Robot helps development of autistic children

Darwin-OP2, a human-like robot, brings one of the most advanced technologies in assisted robotics and humanoid interaction

Programmed by Korean Chung Hyuk Park, assistant professor of biomedical engineering at George Washington University, Darwin-OP2 was designed to help autistic children between 3 to 10 years old develop their social skills.

As the professor declared, “the ultimate goal would be to utilize a robotic system to help the children with autism in communicating with others more easily and feeling more comfortable in daily living.”

The project, yet in its early stages, uses artificial intelligence to analyze the human behaviour. Darwin-OP2 can interact and play with the children, while replicating applied behavior analysis therapy model.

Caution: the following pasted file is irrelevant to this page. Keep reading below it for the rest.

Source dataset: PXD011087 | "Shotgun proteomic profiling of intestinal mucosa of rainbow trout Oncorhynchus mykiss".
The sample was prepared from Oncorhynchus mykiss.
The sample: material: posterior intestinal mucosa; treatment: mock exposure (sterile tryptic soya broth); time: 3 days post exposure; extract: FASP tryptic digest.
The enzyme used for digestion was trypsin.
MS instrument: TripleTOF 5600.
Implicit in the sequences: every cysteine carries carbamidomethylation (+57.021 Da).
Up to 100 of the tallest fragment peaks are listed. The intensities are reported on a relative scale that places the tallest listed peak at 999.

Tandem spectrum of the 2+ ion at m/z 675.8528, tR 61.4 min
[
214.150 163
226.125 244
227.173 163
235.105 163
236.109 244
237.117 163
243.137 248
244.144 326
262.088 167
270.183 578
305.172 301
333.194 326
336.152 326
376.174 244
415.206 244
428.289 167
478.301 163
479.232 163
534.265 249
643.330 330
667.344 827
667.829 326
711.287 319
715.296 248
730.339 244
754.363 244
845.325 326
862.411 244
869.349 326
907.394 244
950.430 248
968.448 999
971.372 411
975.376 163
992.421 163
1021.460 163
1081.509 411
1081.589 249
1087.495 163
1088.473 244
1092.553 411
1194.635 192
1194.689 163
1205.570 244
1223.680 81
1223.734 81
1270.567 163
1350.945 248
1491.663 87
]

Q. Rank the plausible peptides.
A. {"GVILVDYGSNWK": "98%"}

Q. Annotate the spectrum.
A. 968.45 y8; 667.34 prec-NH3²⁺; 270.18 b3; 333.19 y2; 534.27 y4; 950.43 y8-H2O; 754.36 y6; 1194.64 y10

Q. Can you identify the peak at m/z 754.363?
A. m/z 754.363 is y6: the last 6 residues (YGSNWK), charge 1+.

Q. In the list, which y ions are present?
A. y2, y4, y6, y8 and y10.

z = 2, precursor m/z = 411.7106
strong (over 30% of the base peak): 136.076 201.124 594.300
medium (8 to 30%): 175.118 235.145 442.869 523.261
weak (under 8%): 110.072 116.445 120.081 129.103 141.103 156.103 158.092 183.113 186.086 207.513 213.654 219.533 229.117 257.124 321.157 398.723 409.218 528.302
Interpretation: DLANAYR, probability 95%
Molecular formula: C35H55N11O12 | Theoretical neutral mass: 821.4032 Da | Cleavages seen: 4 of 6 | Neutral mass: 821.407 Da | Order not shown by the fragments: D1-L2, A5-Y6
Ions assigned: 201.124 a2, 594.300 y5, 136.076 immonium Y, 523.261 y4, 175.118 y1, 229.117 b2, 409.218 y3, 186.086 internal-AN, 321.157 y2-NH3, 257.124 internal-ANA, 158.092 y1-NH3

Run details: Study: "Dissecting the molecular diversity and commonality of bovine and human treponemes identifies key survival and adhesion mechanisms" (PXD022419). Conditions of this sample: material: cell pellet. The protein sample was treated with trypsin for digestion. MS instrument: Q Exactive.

Moreover, the robot is programmed to collect data on the child’s behaviour, which can be extremely relevant when trying to understand this complex spectrum disorder.

“Children with autism have trouble understanding and engaging other people’s emotions, and with socially assistive robots, the child may be more readily engaged without being overwhelmed,” explains Laurie Dickstein-Fischer, assistant professor at Massachusetts’ Salem State University’s School of Education.

After testing, the programme will be implemented in schools, development centers and other autistic care facilities in the U.S.